Nuova Era - L'ultimo Viaggio (1988)

With their new quintet format (including the entry of bassist Ares Tavolazzi) Area managed to consolidate their radical avant-garde approach to jazz-rock and achieve a more powerful ensemble sound: the result was properly incarnated in their genius second album “Caution Radiation Area”, a manifesto of bold inventiveness and sheer energy. Their explosive mixture of Weather Report/Mahavishnu Orchestra-inspired fusion, psychedelia, free jazz, North Africa/Middle East folk and concrete chamber comes to a more cohesive and challenging fruition than in their already excellent debut album. The opener ‘Cometa Rossa’ serves as the beginner’s perfect introduction to both the band’s artistic ideology and legendary Demetrio Stratos’ unique vocal style: basically, it is a rocky-edged jazz fusion number that includes a deliciously extravagant sung interlude, during which, the instrumentation comes down to a more subtle ground. It is not only the effective melodic lines and the amazing interplay between all five musicians that will leave the aware listener stunned; just pay attention to Capiozzo and Tavolazzi’s masterful functioning as a rhythm section alone, as a clear example of the band’s combined technical talent and energetic fire – their input should leave the listener speechless while listening to the entire album (or almost). The next two tracks explore the jazz-psychedelia-folk stuff even further: since the vocal parts are decreased, the room for instrumental pyrotechnics gets properly expanded. Tofani is an authentic guitar visionary: to some degree influenced by Fripp, he manages to go to bizarre places of his own with his peculiarly atonal guitar soloing, which in many passages is processed through synthesizer-based effects. Meanwhile, Fariselli provides a solid foundation on both electric and grand pianos in order to build a bridge between Tofani and the rhythm duo; his melodic input is mostly provided on his synth solos. Stratos is not only the Tarzan-meets-mental hospital patient singer; he also provides some effective organ harmonies and countermelodies, as well as some percussive extras. The 10+ minute ‘MIRage? Mirage’ is the longest track in the album, leaving enough room for the succession of diverse motifs and extended jams, taking the band’s peculiar penchant for surprise. Tavolazzi’s performance on double bass - delivered with exquisite panache - provides the track a sense of focus among all the sonic insanity that his partners indulge into with unhidden gall and total enthusiasm. Somewhere in the drastically minimalistic interlude, a few chords on harpsichord (courtesy of Stratos) appear floating by, adding some bizarrely delicate colours to the moment's tapestry: even delicacy can be disturbing. ‘Lobotomia’ is the closing number, an exercise on electronic experimentalism designed to ultimately lobotomize the captive listener (or even displease the When the guys of Nuova Era debuted with 'L'Ultimo Viaggio', they were seeing themselves as mere heirs of a glorious prog time passed: what they couldn't foresee by then was that they were actually pioneering an era of, as some label it, prog revival in Europe. Since this is the starting point, Nuova Era has not managed yet to achieve its own voice, that is, they are still very dependant on the peculiar sounds that their old predecessors created. Nuova Era articulates a prog with a hard rock leaning, infused with a melodic sensibility (like Alphataurus, Biglietto per l'Inferno, and to a lesser degree, Museo Rosenbach) and a sombre romanticism (Apoteosi, E. A. Poe). Their repertoire comprises plenty of excellent musical ideas, such as catchy melodies, well crafted textures on keyboards (the main factor), a tight confident rhythm section, interesting guitar and synth solos; the performances are skillful and sensitive, without meandering in the excesses of self- indulgence (that's actually a real danger inherent to the pretentiousness of the prog genre). 'L'Ultimo Viaggio' is a concept-disc, centered on a heroin addict's struggle to kick off his terrible habit in order to assume a more constructive attitude towards life. The story's happy end is properly reflected on the enthusiastic two final numbers: 'Ritorno alla Vita' is a splendid testimony of self-redemption, while 'Epilogo' celebrates the sense of hope regained with excellent bombast. But before all that, some stuff had already kept the listener's interest. For instance, the namesake track developed the opening track's main line and added a lot of melodic and mood shifts, depicting in this way the addict's danger of dying; the two 'Cattivi Pensieri' numbers are fiery instrumentals full of creative pyrotechnics, yet keeping themselves very structured; 'La Tua Morte Parla' exhibits the more obscure side of the album, in an almost nightmarish horror-movie-esque ambience - this is the crucial moment where the addict character ultimately faces the prospect of his own death. While not perfect, it is clear tha 'L'Ultimo Viaggio' is the initial testimony of a band that had a lot of good stuff to offer,... and so they did, eventually!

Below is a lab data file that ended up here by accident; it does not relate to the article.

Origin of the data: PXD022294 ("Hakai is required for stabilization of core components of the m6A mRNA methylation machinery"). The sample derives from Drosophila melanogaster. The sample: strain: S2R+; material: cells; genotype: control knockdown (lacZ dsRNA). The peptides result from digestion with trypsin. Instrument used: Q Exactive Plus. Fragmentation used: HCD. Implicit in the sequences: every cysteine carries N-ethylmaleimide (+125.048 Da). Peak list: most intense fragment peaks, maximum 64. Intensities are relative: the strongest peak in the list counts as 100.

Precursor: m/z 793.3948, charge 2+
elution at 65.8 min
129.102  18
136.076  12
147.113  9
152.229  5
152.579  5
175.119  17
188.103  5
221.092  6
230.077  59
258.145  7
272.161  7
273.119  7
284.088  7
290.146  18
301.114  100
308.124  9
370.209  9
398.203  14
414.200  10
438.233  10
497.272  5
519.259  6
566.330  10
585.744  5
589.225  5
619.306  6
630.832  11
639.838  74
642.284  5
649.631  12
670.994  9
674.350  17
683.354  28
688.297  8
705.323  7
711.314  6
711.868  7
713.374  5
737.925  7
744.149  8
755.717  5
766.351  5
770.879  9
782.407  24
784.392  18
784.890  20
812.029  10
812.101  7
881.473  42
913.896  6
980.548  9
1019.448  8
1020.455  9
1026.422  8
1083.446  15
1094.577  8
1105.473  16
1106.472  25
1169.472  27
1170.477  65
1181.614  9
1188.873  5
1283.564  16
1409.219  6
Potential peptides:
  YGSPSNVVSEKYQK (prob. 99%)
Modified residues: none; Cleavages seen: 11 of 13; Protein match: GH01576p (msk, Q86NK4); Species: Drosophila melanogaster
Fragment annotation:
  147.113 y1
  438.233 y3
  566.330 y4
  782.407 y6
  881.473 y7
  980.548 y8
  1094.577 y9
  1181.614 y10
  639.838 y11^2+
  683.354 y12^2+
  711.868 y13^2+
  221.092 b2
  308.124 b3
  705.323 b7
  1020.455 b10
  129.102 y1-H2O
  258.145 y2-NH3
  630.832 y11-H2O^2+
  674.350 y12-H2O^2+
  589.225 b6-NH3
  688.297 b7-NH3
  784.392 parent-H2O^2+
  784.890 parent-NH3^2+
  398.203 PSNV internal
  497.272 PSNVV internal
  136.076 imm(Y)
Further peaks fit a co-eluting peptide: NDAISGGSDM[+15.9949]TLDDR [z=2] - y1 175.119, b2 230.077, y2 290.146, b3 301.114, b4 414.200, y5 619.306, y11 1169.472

(I dedicate this review to myy friend Aldo Buscaglia, whose generosity allowed me to become familiar with Nuova Era's music) - Review by Cesar Inca (César Inca Mendoza Loyola)

Track Listings

1. Eterna Sconfitta (5:34)
2. L'ultimo Viaggio (12:55)
3. Cattivi Pensieri (I) (2:13)
4. Cattivi Pensieri (II) (3:22)
5. La Tua Morte Parla (9:14)
6. Ritorno Alla Vita (4:55)
7. Epilogo (4:55)

Total Time: 43:08

- Walter Pini / organ, synthesizer
- Alex Camaiti / guitar, vocals
- Enrico Giordani / bass
- Gianluca Lavacchi / drums
- Ivan Pini / words
Releases information

Re release in 1998 by Pick Up Records (Bassano Del Grappa, Italy) 5490112 with this bonus track:
8. Senza Parlare

Download - Pass: hmenonprog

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